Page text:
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April 15, 2014

Passover Celebrates Liberation from Bondage

by Zlatica Hoke

Jewish people around the world are celebrating Passover, a commemoration of their liberation from slavery in Egypt more than 3,300 years ago. According to scripture, God helped the Jews, led by Moses, escape bondage in Egypt and cross the Red Sea into the desert. The story of the Jewish Exodus resonates with other people trying to escape slave-like conditions.
 
Preparations for Passover include butchering sheep and baking unleavened bread known as matzah.
 
"It's called the food of faith, just like our forefathers, when they left Egypt into the desert with a lot of faith, and trust in God, they went with these matzahs and we relive it every year when we celebrate the holiday of Passover, and we sit at our Passover table eating the matzah," said Rabbi Menachem Glukovsky.
 
Tradition does not allow consumption of products with yeast during the seven-day festival. Many Jewish communities observe the symbolic burning of yeast ahead of Passover. 
 
"The symbolic burning of the chametz (leaven)… is a symbol of all the sins of klal yisrael, the Jewish people… we pray to Hakodesh Baruch Hu (the Holy One Blessed by He) that all our sins should be burnt and we go in to the Pesach Yom-Tov (Passover holiday) fully purified," said Yehoshua Klein, an ultra-Orthodox Jew in Jerusalem.
 
In the neighboring West Bank, a Samaritan community near the city of Nablus performed a traditional butchering of sheep.
 
"This holiday is for seven days, first day is the slaughter day. We eat during this holiday only stuff without yeast, for example we make the bread at home without yeast," explained Haroun Saloum, a Samaritan priest.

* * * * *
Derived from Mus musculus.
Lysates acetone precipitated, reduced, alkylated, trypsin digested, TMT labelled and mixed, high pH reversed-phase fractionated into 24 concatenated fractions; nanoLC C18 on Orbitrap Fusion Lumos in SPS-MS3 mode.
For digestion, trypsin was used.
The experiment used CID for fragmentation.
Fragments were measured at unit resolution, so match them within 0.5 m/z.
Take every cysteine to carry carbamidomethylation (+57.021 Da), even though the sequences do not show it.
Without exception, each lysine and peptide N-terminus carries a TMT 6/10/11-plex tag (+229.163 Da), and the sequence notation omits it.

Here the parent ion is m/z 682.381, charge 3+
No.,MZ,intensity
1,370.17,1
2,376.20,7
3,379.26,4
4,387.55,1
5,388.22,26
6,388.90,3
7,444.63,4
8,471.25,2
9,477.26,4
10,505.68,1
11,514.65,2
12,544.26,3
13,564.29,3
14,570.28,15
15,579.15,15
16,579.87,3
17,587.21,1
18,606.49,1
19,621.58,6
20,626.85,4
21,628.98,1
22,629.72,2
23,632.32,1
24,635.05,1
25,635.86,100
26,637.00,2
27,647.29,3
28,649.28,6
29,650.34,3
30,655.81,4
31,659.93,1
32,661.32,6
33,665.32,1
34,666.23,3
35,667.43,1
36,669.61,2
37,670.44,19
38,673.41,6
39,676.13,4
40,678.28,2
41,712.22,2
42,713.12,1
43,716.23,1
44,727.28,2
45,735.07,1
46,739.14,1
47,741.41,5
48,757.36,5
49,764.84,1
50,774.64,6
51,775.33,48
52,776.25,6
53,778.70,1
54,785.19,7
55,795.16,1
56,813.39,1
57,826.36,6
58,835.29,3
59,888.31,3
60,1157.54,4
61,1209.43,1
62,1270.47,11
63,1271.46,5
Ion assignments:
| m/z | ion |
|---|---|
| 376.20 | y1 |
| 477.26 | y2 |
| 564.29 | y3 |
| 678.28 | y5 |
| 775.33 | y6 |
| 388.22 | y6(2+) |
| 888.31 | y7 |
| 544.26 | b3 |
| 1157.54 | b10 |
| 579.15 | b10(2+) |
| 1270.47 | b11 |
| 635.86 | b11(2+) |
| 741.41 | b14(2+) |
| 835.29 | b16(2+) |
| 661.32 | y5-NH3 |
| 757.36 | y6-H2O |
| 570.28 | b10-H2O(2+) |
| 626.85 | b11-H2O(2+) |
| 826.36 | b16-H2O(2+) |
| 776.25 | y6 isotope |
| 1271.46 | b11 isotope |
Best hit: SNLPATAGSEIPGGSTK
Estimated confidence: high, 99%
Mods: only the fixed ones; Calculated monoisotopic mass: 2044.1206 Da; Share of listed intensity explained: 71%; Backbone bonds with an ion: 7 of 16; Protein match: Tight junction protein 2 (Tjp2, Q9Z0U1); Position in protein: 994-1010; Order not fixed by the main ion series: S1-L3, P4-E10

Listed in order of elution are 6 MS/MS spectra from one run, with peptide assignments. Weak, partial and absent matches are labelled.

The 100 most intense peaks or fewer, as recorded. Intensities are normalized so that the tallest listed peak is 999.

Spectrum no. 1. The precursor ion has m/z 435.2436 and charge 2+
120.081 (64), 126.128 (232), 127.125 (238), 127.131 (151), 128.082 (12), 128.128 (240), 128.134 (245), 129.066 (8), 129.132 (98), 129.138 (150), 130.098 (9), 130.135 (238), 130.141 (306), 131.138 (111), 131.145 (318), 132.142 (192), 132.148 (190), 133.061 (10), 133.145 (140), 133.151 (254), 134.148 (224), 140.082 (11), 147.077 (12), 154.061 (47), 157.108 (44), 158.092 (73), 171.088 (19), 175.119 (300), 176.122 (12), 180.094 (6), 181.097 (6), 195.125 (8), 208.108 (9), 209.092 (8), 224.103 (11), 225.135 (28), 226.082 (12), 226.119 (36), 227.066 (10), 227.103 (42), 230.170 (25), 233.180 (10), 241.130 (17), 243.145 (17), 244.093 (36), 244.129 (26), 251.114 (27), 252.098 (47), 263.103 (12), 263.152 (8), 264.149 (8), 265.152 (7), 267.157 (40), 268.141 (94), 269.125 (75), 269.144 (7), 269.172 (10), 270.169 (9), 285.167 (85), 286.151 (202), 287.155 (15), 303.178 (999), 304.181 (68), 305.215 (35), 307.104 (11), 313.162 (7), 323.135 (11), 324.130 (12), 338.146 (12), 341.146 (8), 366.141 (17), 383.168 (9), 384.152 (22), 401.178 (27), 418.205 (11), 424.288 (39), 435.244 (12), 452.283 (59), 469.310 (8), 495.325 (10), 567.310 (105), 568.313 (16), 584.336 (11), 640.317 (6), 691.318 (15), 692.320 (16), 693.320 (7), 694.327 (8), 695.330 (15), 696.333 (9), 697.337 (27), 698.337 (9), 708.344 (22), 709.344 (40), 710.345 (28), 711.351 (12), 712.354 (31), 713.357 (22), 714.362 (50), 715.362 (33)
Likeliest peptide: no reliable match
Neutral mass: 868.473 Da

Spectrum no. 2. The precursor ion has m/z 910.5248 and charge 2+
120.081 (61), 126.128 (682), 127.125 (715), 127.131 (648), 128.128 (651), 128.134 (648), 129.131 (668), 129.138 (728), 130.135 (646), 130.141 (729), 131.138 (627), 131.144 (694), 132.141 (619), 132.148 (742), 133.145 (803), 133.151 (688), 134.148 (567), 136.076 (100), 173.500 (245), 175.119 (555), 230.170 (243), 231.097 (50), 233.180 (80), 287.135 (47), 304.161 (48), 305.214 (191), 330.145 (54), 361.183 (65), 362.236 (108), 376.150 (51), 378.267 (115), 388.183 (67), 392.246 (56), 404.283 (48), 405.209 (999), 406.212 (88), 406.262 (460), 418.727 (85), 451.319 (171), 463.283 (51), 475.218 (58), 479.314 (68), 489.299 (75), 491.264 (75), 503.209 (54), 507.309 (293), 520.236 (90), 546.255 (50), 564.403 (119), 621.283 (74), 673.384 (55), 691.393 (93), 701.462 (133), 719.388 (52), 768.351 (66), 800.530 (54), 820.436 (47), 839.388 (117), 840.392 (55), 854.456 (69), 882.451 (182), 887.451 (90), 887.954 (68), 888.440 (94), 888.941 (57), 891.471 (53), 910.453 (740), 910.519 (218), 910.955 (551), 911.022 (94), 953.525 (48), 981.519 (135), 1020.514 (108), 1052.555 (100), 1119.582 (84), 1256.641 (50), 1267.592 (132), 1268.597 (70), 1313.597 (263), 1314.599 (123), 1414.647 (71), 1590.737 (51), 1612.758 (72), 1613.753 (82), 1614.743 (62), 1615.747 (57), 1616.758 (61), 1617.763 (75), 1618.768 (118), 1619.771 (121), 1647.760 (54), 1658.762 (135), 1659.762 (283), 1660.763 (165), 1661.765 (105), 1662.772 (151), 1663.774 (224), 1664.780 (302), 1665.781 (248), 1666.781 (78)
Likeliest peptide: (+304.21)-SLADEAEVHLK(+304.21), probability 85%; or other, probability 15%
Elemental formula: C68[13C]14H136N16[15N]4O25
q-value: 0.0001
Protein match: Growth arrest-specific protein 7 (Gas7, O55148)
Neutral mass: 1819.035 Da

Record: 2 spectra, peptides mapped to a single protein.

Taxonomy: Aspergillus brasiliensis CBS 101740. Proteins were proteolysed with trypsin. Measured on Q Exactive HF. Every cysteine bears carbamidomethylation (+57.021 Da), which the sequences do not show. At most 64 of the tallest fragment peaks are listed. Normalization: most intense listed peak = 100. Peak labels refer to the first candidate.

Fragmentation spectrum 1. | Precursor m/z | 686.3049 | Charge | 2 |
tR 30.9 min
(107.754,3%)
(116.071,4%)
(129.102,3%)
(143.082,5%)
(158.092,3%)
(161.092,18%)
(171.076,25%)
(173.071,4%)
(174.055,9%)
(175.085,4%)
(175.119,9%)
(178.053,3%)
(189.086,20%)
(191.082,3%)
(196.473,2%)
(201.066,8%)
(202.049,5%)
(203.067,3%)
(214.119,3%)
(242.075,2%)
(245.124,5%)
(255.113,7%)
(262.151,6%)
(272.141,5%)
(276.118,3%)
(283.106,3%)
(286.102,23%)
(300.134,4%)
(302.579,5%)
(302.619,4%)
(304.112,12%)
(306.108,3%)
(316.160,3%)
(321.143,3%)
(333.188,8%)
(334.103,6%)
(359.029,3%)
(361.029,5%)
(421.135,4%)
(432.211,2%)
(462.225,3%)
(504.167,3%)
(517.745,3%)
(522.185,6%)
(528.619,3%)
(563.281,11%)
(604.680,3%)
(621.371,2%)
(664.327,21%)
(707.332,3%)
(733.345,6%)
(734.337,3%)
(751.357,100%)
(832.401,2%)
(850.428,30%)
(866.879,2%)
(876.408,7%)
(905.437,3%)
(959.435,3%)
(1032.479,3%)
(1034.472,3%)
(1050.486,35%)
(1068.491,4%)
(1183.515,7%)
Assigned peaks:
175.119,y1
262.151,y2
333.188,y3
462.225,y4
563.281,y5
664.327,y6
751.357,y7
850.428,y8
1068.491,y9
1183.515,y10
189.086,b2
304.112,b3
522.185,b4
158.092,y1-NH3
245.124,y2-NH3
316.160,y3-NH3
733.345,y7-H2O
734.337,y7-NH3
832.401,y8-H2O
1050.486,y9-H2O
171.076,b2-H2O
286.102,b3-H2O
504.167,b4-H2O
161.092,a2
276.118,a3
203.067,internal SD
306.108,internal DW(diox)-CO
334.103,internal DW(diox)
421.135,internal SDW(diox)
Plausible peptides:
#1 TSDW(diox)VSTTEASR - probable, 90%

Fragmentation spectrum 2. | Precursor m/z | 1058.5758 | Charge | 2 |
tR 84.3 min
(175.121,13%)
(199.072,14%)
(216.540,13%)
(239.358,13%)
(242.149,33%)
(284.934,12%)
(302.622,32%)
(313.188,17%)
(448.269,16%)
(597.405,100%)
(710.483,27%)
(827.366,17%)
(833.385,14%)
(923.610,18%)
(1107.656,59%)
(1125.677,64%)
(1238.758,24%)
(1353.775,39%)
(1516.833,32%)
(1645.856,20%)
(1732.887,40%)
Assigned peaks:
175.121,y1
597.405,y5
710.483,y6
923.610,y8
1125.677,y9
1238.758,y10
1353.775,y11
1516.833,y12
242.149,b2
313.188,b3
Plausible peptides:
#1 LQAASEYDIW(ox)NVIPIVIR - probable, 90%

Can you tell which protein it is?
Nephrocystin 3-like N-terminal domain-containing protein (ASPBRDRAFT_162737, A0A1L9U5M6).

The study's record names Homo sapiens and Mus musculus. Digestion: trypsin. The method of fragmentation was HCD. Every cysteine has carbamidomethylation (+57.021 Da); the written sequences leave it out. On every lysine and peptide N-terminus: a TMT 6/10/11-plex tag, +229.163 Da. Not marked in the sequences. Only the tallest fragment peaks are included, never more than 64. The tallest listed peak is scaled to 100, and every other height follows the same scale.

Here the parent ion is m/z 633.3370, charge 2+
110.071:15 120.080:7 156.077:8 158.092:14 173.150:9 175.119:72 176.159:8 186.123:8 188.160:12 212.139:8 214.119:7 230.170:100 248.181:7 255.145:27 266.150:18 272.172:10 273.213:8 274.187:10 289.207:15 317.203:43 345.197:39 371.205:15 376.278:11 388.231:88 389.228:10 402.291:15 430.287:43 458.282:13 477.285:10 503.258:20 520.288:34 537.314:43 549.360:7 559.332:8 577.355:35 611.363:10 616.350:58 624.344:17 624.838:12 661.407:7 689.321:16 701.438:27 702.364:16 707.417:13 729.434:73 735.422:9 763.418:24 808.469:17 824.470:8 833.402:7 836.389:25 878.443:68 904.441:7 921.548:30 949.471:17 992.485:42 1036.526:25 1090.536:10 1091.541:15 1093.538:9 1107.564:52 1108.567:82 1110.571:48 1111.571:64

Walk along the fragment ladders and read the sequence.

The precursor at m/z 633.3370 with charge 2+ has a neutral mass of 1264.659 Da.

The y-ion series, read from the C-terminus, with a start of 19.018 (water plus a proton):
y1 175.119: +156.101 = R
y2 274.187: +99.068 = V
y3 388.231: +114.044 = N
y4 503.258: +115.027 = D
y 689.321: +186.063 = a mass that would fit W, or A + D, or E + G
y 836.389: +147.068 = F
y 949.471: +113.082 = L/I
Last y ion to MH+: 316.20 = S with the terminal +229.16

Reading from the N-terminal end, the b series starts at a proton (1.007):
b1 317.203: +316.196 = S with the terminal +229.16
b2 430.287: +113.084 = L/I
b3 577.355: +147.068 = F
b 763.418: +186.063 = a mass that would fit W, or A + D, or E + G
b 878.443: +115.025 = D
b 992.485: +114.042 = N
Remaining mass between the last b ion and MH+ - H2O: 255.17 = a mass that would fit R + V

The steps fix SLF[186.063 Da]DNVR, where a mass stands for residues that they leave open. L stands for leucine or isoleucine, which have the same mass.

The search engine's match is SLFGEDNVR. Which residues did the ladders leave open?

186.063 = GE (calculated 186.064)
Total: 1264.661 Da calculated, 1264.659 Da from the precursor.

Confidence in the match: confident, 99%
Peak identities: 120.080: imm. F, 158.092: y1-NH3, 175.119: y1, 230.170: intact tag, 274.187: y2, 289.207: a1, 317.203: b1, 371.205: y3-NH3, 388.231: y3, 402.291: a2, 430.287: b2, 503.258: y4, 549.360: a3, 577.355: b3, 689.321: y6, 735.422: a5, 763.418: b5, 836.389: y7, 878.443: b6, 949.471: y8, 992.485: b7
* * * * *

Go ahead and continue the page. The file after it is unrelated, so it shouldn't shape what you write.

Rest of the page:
It is not only Jews who observe Passover. Hundreds of detained African migrants gathered in Israel's Negev desert on Friday to eat matzah and recall the Passover story, outside the facility where they are being held. Despite efforts to prevent immigration from Egypt, and repatriate illegal African migrants, hundreds cross into Israel every year.
 
"You [Jews] asked to leave Egypt. We also asked to leave our countries because the situation there is very difficult. The Torah says don't wrong a stranger, don't do those things, because you were also one in Egypt. So I tell them [the Jews] don't forget the Torah," said Anwar Suliman, one of the Africans held in Israel's Holot detention facility.
 
Rabbi Susan Silverman, a pro-migrant activist, said Jews celebrating Passover must recall the real spirit of Passover.
 
"Every single person in this country who sits down to a Passover seder [meal] has to say to themselves: am I taking care of the stranger among us right now? Why am I doing this ritual? Is it an empty, meaningless ritual and I do it because my parents did it and my grandparents did it and my great-grandparents did it? Or do you do it because it means something?" said Silverman.
 
Passover dinner is usually celebrated at home with family members and close friends.  But in Nepal's capital, Kathmandu, hundreds of Jewish travellers joined by local residents attended what organizers claim was the world's biggest Passover celebration on Monday.